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Current, former justices to appear before the Senate

August 24, 2018

Pictured are, from left, first row, Justice Robin Davis, Justice Allen Loughry, Chief Justice Margaret Workman. Second row, from left, Justice Menis Ketchum and Justice Beth Walker.

Current and former West Virginia Supreme Court justices will answer articles of impeachment against them next month in the West Virginia Senate.

The three justices and one former justice were served their summonses, articles of impeachment and rules of procedure for their trials Tuesday, according to an email from Jacque Bland, director of communications for the Senate.

Former Justice Robin Davis, Chief Justice Margaret Workman, Justice Beth Walker and suspended Justice Allen Loughry are to appear before the Senate at 10 a.m. Sept. 11.

At that time, the Senate will convene and sit at the court of impeachment, Bland said.

Five case managers from the House of Delegates on Monday reported to the Senate that the House passed 11 articles of impeachment against Workman, Walker, Loughry and Davis, formally setting in motion a trial in the Senate.

Under the rules passed in the Senate on Monday, each individual will have their own trial. Beyond the initial appearances set for Sept. 11, no trial dates or pre-trial conferences have been scheduled.

The trial and related hearings will be set at the discretion of Cabell Circuit Judge Paul Farrell Sr., whom Workman last month appointed to preside over any impeachment trials.

“It is possible that the trial dates for (the current and former justices) will be set by the presiding officer during the pretrial phase,” Bland said in the email to media Tuesday. “Until the trial dates are set, we won’t know more about our schedule.”

When the Senate reconvenes on Sept. 11, Farrell will administer oaths to the senators, who will serve as jurors in the impeachment trial.

Under the rules of the Senate, if any of the current or former justices pleads guilty to the articles of impeachment against them, then the Senate will vote immediately on whether to convict them of the articles against them. If they plead not guilty, the trials will take place.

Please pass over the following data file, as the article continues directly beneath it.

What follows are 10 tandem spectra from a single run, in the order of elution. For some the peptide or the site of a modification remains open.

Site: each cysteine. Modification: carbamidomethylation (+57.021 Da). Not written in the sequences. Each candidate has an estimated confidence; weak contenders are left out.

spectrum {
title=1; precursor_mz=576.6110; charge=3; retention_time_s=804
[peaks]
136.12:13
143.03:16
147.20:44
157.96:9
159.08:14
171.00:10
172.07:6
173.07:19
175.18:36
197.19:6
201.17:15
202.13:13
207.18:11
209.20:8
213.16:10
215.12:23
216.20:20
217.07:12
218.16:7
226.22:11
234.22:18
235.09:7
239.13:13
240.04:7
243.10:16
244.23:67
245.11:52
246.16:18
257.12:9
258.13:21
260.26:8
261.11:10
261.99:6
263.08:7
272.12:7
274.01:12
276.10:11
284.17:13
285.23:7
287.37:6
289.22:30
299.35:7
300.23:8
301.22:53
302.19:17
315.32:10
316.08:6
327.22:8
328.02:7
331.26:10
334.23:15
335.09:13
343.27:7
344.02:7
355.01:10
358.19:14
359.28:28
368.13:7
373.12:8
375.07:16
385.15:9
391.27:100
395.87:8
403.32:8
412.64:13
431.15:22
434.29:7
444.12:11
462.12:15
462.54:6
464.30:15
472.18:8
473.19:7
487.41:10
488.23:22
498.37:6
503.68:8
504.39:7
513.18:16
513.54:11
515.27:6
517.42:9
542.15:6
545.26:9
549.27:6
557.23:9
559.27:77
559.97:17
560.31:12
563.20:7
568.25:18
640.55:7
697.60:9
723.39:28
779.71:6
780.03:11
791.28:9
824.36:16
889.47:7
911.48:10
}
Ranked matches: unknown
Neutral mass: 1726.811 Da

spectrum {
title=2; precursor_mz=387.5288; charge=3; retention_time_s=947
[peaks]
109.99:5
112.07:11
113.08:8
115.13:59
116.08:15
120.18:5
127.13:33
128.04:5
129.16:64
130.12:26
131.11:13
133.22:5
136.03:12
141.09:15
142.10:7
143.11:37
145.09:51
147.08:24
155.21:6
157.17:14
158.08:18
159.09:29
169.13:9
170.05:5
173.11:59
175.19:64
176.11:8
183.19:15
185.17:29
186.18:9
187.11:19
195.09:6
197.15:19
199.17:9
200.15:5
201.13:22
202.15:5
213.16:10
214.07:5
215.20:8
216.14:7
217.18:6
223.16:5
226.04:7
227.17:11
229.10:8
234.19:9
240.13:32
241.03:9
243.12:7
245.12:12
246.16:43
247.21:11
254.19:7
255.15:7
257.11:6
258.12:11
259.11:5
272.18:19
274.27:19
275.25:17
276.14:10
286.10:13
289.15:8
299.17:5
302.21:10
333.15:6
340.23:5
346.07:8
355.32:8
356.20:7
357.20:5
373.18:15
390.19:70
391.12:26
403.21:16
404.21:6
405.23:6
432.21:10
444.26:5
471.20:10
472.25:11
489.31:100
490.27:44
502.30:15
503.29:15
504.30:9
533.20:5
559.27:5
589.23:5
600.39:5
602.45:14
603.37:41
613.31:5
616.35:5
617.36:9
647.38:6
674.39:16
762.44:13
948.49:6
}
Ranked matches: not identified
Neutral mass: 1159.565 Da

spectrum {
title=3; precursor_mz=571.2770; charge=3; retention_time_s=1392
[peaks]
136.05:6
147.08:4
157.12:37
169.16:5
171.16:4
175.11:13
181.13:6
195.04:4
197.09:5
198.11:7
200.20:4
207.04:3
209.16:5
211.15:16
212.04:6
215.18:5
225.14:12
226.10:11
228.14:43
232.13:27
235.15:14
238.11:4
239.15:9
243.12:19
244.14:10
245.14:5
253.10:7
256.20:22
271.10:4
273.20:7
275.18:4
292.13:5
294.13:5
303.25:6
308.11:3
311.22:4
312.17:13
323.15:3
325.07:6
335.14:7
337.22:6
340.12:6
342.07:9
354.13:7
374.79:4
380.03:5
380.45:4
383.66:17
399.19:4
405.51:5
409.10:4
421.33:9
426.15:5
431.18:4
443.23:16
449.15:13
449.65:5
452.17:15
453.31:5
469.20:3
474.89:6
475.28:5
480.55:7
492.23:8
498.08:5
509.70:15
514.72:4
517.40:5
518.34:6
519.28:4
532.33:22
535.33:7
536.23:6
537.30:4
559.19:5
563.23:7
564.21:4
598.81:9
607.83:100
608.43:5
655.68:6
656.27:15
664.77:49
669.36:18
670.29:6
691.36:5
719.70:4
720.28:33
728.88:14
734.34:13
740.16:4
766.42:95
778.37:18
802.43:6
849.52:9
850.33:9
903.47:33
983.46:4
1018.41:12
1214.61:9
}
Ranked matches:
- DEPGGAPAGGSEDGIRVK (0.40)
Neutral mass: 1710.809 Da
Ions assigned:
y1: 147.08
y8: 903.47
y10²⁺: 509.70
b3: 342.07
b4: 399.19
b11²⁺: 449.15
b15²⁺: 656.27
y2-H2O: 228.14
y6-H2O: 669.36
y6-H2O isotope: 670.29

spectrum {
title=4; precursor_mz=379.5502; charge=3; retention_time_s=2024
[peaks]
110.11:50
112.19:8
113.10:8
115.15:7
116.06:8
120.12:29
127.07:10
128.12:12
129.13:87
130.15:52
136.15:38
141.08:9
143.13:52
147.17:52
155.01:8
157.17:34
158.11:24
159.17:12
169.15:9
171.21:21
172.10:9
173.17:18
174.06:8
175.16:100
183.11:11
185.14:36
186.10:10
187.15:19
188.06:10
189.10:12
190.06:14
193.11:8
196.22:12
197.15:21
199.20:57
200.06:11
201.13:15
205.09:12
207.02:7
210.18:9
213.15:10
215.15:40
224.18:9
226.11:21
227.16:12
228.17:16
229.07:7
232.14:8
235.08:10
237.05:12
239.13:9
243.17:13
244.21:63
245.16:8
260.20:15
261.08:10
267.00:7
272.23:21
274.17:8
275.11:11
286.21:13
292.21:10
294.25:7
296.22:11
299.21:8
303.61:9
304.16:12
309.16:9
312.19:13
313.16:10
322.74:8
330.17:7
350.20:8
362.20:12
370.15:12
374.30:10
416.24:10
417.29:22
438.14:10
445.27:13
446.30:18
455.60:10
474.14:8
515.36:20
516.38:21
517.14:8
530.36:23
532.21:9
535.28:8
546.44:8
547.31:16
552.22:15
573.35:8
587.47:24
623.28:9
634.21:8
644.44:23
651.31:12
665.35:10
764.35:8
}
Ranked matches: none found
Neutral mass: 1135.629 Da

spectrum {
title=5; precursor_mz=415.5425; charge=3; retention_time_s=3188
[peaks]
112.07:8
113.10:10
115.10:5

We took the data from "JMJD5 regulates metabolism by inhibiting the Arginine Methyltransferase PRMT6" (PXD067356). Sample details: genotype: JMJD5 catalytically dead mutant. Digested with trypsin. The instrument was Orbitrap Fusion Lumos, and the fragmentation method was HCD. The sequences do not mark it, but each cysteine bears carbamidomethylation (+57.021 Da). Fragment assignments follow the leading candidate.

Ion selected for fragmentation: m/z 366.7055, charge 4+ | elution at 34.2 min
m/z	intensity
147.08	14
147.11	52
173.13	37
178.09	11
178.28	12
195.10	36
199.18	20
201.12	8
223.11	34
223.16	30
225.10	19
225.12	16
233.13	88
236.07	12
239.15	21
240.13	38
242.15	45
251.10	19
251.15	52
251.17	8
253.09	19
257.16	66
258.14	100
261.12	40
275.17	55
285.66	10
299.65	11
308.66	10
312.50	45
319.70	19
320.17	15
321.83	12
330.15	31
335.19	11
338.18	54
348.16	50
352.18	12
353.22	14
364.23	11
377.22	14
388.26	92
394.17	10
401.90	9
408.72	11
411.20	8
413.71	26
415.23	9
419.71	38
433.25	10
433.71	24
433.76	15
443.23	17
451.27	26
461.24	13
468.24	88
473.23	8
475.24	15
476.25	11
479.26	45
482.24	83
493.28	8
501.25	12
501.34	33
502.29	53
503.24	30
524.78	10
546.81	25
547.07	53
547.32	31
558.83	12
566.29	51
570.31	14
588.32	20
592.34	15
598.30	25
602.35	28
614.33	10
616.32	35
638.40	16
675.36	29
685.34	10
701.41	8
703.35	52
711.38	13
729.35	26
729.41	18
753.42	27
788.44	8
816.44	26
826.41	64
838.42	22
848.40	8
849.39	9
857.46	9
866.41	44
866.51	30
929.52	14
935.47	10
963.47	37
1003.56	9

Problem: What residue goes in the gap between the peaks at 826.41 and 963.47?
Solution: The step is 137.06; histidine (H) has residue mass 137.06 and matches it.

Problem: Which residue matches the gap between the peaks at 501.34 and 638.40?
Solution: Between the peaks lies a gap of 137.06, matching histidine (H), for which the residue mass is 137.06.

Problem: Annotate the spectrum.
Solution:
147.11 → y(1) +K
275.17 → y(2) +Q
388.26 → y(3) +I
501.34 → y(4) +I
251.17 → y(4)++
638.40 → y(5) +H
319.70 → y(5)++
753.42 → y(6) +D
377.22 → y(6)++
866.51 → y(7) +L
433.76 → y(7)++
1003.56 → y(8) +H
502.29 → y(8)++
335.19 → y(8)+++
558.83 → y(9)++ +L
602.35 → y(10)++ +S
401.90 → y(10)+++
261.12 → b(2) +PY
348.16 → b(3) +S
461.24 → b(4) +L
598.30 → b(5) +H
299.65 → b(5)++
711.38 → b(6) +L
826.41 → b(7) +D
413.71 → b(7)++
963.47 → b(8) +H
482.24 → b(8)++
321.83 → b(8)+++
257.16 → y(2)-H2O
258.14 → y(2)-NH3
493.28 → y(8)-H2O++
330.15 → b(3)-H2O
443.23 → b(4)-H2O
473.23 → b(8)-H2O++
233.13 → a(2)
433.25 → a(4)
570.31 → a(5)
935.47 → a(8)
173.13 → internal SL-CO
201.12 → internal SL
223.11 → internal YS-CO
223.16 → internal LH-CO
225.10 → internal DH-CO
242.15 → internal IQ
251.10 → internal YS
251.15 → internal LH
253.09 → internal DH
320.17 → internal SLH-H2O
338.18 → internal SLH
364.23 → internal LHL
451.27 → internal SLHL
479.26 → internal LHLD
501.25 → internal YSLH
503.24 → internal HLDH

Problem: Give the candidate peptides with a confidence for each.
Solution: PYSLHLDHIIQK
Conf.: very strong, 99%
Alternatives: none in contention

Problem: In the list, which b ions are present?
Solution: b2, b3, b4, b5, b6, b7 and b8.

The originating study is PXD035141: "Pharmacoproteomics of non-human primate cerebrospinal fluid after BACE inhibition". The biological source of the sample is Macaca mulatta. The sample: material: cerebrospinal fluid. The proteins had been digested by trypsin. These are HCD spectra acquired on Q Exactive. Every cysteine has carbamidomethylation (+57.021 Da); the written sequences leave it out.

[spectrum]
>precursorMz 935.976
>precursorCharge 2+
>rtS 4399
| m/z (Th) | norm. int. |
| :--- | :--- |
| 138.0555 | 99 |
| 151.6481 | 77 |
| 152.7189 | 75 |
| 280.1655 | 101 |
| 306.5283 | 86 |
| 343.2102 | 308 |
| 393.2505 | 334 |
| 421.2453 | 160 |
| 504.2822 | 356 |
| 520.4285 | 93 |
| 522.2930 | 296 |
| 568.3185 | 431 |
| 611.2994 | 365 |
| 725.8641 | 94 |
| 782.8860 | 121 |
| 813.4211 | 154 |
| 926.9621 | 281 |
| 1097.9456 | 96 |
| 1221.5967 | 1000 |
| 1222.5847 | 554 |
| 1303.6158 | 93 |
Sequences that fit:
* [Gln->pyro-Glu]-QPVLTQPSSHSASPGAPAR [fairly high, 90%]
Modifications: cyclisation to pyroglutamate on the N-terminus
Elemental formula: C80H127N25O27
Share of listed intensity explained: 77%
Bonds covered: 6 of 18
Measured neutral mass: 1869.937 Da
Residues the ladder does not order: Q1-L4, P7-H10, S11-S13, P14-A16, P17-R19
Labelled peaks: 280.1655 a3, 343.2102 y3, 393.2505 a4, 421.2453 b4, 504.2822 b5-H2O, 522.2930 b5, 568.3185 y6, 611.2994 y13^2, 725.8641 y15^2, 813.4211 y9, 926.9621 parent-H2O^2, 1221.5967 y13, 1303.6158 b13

The House approved the articles of impeachment during a 17-hour long session on Aug. 13.

In the articles of impeachment, the justices are charged with maladministration, corruption, incompetence, neglect of duty and certain high crimes, all impeachable offenses under the West Virginia Constitution.

Loughry has the most articles of impeachment against him, with seven charges.

Davis is subject of four of the articles, and Workman is the subject of three. Walker is the subject of one article.

All four individuals are charged with maladministration by failing to establish and maintain policies to prevent the abuse and misuse of state resources and of misusing the resources themselves.

Loughry and Davis each are charged with “unnecessary and lavish spending” related to the renovations of their offices in the Capitol. The House did not charge Walker and Workman with articles of impeachment related to spending on renovations in their offices.

Loughry additionally is charged with having a historic, state-owned Cass Gilbert desk in his home and using a state vehicle for personal travel.

Loughry, Davis and Workman are charged with facilitating the means for some senior status judges in the state to be paid in excess of what’s allowed in state law, in potential violation of criminal fraud laws in the state.

Davis resigned from the court on Aug. 14, but she remains a named party in the articles of impeachment.

Under the Senate’s rules for the trials, any senator can move to have any of the current or former justices’ names removed from the articles. If a majority of the Senate, 18 senators, approve the motion, then that person’s name would be removed from the articles and they no longer would be subject to the trial.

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